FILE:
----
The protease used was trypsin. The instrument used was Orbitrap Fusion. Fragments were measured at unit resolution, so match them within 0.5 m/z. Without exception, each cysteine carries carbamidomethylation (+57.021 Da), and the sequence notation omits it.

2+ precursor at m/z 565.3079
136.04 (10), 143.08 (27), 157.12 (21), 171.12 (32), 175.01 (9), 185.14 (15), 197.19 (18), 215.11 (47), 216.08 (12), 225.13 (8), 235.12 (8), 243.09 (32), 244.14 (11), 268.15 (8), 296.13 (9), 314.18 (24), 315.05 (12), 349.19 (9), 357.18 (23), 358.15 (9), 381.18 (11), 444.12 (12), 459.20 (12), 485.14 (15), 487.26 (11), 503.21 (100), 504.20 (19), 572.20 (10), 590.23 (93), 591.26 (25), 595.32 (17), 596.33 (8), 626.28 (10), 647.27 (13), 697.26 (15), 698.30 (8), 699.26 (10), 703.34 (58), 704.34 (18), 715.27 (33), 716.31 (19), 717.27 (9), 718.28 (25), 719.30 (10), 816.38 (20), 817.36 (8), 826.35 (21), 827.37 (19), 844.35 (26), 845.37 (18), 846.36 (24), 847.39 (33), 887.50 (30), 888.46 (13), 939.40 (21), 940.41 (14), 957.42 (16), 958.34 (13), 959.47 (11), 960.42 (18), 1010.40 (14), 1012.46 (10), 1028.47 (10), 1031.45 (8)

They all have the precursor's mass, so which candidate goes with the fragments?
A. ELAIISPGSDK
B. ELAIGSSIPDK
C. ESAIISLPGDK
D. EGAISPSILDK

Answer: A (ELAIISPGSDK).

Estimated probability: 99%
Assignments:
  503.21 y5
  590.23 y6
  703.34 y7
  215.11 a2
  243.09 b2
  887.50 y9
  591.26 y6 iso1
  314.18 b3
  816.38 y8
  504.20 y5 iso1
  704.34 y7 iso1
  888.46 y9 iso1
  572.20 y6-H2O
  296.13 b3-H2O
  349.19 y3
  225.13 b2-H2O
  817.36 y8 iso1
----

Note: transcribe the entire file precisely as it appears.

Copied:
The protease used was trypsin. The instrument used was Orbitrap Fusion. Fragments were measured at unit resolution, so match them within 0.5 m/z. Without exception, each cysteine carries carbamidomethylation (+57.021 Da), and the sequence notation omits it.

2+ precursor at m/z 565.3079
136.04 (10), 143.08 (27), 157.12 (21), 171.12 (32), 175.01 (9), 185.14 (15), 197.19 (18), 215.11 (47), 216.08 (12), 225.13 (8), 235.12 (8), 243.09 (32), 244.14 (11), 268.15 (8), 296.13 (9), 314.18 (24), 315.05 (12), 349.19 (9), 357.18 (23), 358.15 (9), 381.18 (11), 444.12 (12), 459.20 (12), 485.14 (15), 487.26 (11), 503.21 (100), 504.20 (19), 572.20 (10), 590.23 (93), 591.26 (25), 595.32 (17), 596.33 (8), 626.28 (10), 647.27 (13), 697.26 (15), 698.30 (8), 699.26 (10), 703.34 (58), 704.34 (18), 715.27 (33), 716.31 (19), 717.27 (9), 718.28 (25), 719.30 (10), 816.38 (20), 817.36 (8), 826.35 (21), 827.37 (19), 844.35 (26), 845.37 (18), 846.36 (24), 847.39 (33), 887.50 (30), 888.46 (13), 939.40 (21), 940.41 (14), 957.42 (16), 958.34 (13), 959.47 (11), 960.42 (18), 1010.40 (14), 1012.46 (10), 1028.47 (10), 1031.45 (8)

They all have the precursor's mass, so which candidate goes with the fragments?
A. ELAIISPGSDK
B. ELAIGSSIPDK
C. ESAIISLPGDK
D. EGAISPSILDK

Answer: A (ELAIISPGSDK).

Estimated probability: 99%
Assignments:
  503.21 y5
  590.23 y6
  703.34 y7
  215.11 a2
  243.09 b2
  887.50 y9
  591.26 y6 iso1
  314.18 b3
  816.38 y8
  504.20 y5 iso1
  704.34 y7 iso1
  888.46 y9 iso1
  572.20 y6-H2O
  296.13 b3-H2O
  349.19 y3
  225.13 b2-H2O
  817.36 y8 iso1